Chef-restaurateur José Andrés, seen here after receiving the National Humanities Medal from President Obama last year, received a lifetime achievement award this weekend from the International Association of Culinary Professionals. (Carolyn Kaster/Associated Press)

The International Association of Culinary Professionals announced the winners of its annual awards Sunday night in Louisville.

Chef-restaurateur José Andrés received the organization’s lifetime achievement award. The native of Spain is behind such Washington restaurants as Jaleo, Oyamel and Minibar and is the author of several cookbooks. He has been outspoken of late on matters of immigration and has been making headlines for his ongoing legal feud with President Trump over an aborted restaurant at the Trump International Hotel in Washington.

Washington author Joan Nathan’s 1994 book, “Jewish Cooking in America” was named a culinary classic. The category recognizes “works that have significantly altered the way we think about food and contributed to the field of culinary literature.” Other books recognized were “Authentic Mexican,” by Rick Bayless (1987); “The Cake Bible,” by Rose Levy Beranbaum (1998); “How America Eats,” by Clementine Paddleford (1960); and “Spoonbread and Strawberry Wine,” by Norma Jean Darden and Carole Darden (1978).

Two Post writers were nominated for food writing awards: beer columnist Fritz Hahn for beverage-focused column and Smoke Signals columnist Jim Shahin for food-focused column. The awards in those categories went to New York Times writers Eric Asimov and new “Splendid Table” host Francis Lam, who until recently wrote a column for the New York Times Magazine. The Times was also named publication of the year.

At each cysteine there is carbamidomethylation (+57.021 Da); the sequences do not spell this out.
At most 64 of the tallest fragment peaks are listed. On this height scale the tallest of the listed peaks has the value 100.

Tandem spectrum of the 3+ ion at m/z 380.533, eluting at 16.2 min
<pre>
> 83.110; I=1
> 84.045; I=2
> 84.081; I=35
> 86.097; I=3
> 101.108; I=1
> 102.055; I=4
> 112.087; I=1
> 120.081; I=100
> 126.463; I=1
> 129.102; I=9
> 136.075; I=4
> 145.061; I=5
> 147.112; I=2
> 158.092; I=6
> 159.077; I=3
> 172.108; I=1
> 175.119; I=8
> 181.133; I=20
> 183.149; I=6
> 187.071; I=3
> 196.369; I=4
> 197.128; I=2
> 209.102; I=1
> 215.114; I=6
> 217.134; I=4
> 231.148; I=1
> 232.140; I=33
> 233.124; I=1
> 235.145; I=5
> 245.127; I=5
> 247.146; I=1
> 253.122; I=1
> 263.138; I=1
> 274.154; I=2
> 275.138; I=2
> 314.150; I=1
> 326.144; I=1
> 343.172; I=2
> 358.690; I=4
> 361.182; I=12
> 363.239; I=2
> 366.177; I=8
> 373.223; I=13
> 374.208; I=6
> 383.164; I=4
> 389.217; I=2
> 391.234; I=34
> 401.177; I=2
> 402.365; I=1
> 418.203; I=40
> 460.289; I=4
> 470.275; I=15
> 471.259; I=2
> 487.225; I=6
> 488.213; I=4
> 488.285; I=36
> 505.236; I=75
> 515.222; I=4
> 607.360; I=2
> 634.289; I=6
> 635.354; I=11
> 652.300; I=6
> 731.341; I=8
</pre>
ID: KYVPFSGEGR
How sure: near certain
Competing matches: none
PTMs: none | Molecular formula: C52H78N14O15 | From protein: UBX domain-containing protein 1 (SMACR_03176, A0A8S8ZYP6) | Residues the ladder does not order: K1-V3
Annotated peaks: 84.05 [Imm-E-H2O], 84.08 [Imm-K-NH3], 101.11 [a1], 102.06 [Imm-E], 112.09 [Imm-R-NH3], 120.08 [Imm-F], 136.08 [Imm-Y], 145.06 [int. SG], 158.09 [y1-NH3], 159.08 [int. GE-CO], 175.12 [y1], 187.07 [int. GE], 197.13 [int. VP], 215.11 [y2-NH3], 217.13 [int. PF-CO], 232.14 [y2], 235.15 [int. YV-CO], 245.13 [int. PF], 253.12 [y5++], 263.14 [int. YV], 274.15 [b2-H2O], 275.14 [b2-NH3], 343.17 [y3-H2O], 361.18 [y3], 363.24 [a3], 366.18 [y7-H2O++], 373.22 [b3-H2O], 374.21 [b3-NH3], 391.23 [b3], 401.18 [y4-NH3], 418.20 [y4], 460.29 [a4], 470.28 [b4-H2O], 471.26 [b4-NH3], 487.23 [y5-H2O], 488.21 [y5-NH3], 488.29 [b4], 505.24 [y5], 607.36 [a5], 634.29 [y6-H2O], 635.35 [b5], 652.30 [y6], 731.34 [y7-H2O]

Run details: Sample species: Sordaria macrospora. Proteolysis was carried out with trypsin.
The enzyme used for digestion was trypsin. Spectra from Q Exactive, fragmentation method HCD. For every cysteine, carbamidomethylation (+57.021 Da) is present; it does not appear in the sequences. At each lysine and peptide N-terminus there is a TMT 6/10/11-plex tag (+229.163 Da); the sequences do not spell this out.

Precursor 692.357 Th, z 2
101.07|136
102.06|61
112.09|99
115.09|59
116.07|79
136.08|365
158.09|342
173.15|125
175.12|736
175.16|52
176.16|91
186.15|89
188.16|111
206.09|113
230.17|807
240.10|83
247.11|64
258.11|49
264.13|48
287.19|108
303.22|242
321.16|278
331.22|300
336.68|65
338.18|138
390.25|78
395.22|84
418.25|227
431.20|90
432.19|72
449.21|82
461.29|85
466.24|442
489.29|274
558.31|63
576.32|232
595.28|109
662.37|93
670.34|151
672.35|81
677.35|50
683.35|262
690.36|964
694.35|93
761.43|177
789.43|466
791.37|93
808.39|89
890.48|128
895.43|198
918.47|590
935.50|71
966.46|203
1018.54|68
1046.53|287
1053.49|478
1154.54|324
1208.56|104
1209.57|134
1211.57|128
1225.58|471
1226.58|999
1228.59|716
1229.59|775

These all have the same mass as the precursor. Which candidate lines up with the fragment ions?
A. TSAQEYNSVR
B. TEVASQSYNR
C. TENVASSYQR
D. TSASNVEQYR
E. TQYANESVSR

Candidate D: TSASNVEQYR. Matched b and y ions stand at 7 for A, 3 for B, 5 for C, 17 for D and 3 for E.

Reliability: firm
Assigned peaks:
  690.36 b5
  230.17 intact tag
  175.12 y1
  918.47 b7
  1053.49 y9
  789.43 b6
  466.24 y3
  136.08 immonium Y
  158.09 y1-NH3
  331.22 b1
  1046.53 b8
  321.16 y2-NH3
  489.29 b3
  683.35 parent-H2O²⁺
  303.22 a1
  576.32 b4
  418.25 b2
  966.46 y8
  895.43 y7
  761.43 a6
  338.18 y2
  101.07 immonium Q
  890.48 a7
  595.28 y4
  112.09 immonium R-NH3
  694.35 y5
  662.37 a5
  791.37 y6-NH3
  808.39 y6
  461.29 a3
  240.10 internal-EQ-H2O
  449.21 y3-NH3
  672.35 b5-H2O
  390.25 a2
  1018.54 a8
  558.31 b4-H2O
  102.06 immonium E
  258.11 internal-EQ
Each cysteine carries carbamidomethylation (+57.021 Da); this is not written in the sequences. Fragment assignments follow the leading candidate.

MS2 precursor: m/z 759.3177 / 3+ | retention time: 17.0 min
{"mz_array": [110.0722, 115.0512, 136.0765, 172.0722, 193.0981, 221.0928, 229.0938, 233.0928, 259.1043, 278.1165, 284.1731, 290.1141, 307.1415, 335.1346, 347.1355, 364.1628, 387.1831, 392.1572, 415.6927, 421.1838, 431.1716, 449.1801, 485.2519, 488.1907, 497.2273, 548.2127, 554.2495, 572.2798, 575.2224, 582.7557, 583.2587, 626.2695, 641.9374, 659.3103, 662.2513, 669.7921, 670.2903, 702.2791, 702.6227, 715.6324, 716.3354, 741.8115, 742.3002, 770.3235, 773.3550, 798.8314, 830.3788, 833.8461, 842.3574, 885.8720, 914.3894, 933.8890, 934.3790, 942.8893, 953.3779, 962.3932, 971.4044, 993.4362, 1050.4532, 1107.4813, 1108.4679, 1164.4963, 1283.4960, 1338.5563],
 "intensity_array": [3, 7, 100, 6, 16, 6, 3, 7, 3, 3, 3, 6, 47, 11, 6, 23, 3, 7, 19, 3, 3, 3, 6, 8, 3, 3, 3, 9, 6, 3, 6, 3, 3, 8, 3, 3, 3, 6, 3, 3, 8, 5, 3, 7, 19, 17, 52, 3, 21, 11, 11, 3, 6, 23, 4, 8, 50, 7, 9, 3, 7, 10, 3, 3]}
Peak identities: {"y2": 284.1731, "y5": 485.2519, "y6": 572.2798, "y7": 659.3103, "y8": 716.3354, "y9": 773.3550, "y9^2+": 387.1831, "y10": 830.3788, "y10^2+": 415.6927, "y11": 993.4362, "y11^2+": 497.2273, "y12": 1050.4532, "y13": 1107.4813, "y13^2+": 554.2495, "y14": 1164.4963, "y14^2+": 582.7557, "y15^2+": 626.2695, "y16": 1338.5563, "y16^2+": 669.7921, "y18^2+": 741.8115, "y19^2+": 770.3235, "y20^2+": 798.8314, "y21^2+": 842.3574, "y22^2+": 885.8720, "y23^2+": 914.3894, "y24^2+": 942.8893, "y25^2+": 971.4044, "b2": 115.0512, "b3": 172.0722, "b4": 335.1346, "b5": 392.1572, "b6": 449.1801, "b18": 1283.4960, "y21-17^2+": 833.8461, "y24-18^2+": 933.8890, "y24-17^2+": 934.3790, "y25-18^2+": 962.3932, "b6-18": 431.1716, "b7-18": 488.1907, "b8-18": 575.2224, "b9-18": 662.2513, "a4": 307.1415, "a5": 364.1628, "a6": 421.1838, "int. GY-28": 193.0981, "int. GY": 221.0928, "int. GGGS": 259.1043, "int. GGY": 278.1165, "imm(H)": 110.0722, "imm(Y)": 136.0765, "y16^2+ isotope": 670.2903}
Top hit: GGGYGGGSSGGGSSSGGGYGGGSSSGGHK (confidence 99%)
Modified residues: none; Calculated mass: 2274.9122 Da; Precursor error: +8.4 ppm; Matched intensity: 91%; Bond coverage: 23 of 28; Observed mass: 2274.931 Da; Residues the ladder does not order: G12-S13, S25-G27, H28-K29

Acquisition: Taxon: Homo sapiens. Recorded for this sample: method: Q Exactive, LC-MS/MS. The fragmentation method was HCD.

In digital media, IACP named Epicurious the year’s best culinary group blog. Lucky Peach took home the prize for best culinary website.

"Deep Run Roots" by Vivian Howard was a big winner at IACP’s annual awards. (Little, Brown)

North Carolina chef-restaurateur Vivian Howard, who stars in the PBS series “A Chef’s Life,” swept four categories with her debut cookbook, “Deep Run Roots: Stories and Recipes from My Corner of the South.” It was named cookbook of the year and won the chef/restaurant, general and Julia Child first book categories.

The IACP, founded in 1978, includes members from a variety of disciplines in the food industry, including chefs, restaurateurs, writers and producers. In addition to its annual conference and awards, the organization offers professional support in the form of networking, a speaker series and other resources.

A full list of winners is available at